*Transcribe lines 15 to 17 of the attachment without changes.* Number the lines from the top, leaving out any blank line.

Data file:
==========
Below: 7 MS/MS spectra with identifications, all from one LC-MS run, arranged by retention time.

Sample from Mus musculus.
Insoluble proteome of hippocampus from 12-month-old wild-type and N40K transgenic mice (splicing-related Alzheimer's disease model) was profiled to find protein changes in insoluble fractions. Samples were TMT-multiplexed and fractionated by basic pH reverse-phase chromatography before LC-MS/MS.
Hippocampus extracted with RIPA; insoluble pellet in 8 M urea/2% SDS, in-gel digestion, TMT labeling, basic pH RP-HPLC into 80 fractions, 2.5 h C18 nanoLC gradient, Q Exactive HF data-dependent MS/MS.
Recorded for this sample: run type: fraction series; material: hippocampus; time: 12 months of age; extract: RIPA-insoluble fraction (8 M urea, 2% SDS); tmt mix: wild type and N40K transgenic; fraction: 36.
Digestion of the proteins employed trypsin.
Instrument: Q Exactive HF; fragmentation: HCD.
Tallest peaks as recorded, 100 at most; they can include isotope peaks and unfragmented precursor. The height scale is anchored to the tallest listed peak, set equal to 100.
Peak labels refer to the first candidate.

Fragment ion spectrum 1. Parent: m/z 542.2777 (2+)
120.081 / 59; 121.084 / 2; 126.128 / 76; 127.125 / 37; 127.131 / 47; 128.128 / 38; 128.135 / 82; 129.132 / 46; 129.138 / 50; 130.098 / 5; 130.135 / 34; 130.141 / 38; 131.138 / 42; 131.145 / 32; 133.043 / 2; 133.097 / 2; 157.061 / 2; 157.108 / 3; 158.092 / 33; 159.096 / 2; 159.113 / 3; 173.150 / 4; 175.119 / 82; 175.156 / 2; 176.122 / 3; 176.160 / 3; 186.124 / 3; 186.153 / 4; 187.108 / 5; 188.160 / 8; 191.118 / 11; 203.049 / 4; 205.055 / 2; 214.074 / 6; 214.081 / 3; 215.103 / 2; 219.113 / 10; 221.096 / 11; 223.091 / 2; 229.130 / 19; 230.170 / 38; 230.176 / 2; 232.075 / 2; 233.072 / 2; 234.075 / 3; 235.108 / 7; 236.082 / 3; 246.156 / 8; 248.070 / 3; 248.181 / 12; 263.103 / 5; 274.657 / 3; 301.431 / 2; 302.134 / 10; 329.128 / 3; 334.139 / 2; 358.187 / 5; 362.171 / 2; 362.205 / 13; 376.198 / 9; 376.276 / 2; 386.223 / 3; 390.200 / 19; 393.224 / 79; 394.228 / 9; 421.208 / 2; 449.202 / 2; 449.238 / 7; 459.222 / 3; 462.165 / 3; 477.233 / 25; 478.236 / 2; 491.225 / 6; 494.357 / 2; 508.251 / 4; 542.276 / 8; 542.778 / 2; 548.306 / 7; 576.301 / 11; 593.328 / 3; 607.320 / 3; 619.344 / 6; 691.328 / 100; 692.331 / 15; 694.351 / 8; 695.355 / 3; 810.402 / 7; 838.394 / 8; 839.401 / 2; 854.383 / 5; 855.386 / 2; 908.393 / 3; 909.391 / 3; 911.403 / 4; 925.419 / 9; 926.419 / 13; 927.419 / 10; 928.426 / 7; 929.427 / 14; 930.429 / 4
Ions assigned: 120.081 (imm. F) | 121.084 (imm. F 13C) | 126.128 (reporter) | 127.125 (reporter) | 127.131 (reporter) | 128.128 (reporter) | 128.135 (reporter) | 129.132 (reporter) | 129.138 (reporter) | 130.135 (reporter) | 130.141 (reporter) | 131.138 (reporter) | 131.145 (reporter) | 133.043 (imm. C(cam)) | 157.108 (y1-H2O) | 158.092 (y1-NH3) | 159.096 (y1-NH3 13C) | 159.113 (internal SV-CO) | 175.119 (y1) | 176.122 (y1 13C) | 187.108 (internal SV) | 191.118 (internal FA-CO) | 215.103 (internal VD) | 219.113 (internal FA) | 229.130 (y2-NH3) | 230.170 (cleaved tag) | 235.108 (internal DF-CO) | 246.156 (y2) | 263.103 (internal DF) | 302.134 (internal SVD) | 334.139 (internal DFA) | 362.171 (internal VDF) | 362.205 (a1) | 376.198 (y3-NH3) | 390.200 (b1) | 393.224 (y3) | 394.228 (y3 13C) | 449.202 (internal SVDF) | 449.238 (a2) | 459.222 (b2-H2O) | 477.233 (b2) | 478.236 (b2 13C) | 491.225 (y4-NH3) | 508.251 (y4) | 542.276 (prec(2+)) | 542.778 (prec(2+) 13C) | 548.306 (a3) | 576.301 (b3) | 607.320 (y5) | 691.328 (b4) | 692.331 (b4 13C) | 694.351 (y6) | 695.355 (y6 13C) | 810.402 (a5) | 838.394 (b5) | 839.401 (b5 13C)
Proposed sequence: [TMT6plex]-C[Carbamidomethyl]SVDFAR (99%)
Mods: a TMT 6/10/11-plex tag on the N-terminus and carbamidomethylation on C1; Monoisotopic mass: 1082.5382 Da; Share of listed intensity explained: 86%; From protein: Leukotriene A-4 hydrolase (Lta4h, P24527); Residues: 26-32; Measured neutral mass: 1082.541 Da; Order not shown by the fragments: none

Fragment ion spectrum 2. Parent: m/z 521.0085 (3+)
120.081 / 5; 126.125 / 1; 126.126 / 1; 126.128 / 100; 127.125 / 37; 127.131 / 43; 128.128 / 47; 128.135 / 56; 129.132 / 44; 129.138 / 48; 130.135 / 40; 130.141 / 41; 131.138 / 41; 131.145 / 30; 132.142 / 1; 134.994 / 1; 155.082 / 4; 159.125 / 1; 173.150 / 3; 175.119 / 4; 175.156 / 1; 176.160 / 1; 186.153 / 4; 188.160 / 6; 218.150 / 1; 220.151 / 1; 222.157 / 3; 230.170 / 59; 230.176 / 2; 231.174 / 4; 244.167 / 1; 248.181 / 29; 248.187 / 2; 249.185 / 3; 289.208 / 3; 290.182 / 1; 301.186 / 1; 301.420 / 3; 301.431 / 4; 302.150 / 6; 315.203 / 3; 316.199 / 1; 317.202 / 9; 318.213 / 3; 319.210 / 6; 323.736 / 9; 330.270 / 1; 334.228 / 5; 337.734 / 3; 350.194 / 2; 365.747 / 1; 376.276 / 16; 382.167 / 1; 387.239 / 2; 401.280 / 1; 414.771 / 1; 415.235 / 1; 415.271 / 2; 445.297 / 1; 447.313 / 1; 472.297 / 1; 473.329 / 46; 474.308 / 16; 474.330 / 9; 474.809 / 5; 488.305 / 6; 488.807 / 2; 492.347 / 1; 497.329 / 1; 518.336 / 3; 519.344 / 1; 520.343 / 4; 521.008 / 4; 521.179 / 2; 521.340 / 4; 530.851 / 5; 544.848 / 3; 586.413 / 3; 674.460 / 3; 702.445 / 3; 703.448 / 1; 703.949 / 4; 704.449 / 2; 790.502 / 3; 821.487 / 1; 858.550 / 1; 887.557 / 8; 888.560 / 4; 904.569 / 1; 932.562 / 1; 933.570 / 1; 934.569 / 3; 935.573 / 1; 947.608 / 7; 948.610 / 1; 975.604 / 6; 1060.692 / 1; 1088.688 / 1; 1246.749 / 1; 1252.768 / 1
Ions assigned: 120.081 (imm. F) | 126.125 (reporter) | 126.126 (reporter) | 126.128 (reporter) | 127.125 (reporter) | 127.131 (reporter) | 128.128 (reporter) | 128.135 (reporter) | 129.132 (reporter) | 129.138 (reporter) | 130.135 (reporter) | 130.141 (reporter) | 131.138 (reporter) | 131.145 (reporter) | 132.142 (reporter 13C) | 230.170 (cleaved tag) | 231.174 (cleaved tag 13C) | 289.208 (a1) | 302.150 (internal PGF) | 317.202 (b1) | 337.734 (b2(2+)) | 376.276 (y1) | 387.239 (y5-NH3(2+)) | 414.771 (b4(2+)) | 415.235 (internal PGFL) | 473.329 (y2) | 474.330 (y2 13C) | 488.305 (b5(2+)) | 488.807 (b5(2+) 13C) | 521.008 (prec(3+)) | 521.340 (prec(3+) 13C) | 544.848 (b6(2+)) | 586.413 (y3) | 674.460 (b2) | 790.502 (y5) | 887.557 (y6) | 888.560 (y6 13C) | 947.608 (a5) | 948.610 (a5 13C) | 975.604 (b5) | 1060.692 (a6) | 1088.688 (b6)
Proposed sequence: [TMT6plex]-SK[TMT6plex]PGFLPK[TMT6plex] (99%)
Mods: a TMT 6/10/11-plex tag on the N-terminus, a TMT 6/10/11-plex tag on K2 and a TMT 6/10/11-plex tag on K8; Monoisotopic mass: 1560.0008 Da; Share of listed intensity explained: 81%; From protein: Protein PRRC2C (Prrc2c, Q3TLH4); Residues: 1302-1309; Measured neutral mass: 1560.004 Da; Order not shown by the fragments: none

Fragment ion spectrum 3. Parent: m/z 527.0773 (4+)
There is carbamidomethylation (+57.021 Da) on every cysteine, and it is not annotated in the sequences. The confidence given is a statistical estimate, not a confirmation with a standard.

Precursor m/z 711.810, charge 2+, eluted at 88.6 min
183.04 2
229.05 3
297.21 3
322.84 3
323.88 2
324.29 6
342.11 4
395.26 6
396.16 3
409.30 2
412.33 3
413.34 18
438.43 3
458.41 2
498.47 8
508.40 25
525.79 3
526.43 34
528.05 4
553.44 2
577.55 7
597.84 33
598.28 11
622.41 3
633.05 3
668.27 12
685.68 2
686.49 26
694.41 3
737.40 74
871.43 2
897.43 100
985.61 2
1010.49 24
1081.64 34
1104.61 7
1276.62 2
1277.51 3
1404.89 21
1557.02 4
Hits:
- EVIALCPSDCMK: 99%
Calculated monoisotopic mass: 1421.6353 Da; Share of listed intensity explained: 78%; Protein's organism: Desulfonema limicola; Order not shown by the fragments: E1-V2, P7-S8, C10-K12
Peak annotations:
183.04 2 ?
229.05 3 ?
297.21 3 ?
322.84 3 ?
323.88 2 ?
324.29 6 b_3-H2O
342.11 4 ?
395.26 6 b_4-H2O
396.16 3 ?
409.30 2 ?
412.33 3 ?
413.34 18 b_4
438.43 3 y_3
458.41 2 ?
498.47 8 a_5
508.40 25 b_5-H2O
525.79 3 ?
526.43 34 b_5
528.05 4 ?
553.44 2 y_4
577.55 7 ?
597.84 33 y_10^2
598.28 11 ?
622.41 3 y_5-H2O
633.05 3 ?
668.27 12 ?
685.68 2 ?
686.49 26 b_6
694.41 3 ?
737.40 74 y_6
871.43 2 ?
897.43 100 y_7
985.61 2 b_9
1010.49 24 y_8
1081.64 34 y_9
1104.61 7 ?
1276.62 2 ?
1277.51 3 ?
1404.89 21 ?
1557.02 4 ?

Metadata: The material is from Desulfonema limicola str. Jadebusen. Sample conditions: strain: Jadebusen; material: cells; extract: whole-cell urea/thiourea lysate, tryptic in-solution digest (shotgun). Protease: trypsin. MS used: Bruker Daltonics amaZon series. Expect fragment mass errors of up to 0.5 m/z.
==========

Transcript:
Fragment ion spectrum 2. Parent: m/z 521.0085 (3+)
120.081 / 5; 126.125 / 1; 126.126 / 1; 126.128 / 100; 127.125 / 37; 127.131 / 43; 128.128 / 47; 128.135 / 56; 129.132 / 44; 129.138 / 48; 130.135 / 40; 130.141 / 41; 131.138 / 41; 131.145 / 30; 132.142 / 1; 134.994 / 1; 155.082 / 4; 159.125 / 1; 173.150 / 3; 175.119 / 4; 175.156 / 1; 176.160 / 1; 186.153 / 4; 188.160 / 6; 218.150 / 1; 220.151 / 1; 222.157 / 3; 230.170 / 59; 230.176 / 2; 231.174 / 4; 244.167 / 1; 248.181 / 29; 248.187 / 2; 249.185 / 3; 289.208 / 3; 290.182 / 1; 301.186 / 1; 301.420 / 3; 301.431 / 4; 302.150 / 6; 315.203 / 3; 316.199 / 1; 317.202 / 9; 318.213 / 3; 319.210 / 6; 323.736 / 9; 330.270 / 1; 334.228 / 5; 337.734 / 3; 350.194 / 2; 365.747 / 1; 376.276 / 16; 382.167 / 1; 387.239 / 2; 401.280 / 1; 414.771 / 1; 415.235 / 1; 415.271 / 2; 445.297 / 1; 447.313 / 1; 472.297 / 1; 473.329 / 46; 474.308 / 16; 474.330 / 9; 474.809 / 5; 488.305 / 6; 488.807 / 2; 492.347 / 1; 497.329 / 1; 518.336 / 3; 519.344 / 1; 520.343 / 4; 521.008 / 4; 521.179 / 2; 521.340 / 4; 530.851 / 5; 544.848 / 3; 586.413 / 3; 674.460 / 3; 702.445 / 3; 703.448 / 1; 703.949 / 4; 704.449 / 2; 790.502 / 3; 821.487 / 1; 858.550 / 1; 887.557 / 8; 888.560 / 4; 904.569 / 1; 932.562 / 1; 933.570 / 1; 934.569 / 3; 935.573 / 1; 947.608 / 7; 948.610 / 1; 975.604 / 6; 1060.692 / 1; 1088.688 / 1; 1246.749 / 1; 1252.768 / 1
Ions assigned: 120.081 (imm. F) | 126.125 (reporter) | 126.126 (reporter) | 126.128 (reporter) | 127.125 (reporter) | 127.131 (reporter) | 128.128 (reporter) | 128.135 (reporter) | 129.132 (reporter) | 129.138 (reporter) | 130.135 (reporter) | 130.141 (reporter) | 131.138 (reporter) | 131.145 (reporter) | 132.142 (reporter 13C) | 230.170 (cleaved tag) | 231.174 (cleaved tag 13C) | 289.208 (a1) | 302.150 (internal PGF) | 317.202 (b1) | 337.734 (b2(2+)) | 376.276 (y1) | 387.239 (y5-NH3(2+)) | 414.771 (b4(2+)) | 415.235 (internal PGFL) | 473.329 (y2) | 474.330 (y2 13C) | 488.305 (b5(2+)) | 488.807 (b5(2+) 13C) | 521.008 (prec(3+)) | 521.340 (prec(3+) 13C) | 544.848 (b6(2+)) | 586.413 (y3) | 674.460 (b2) | 790.502 (y5) | 887.557 (y6) | 888.560 (y6 13C) | 947.608 (a5) | 948.610 (a5 13C) | 975.604 (b5) | 1060.692 (a6) | 1088.688 (b6)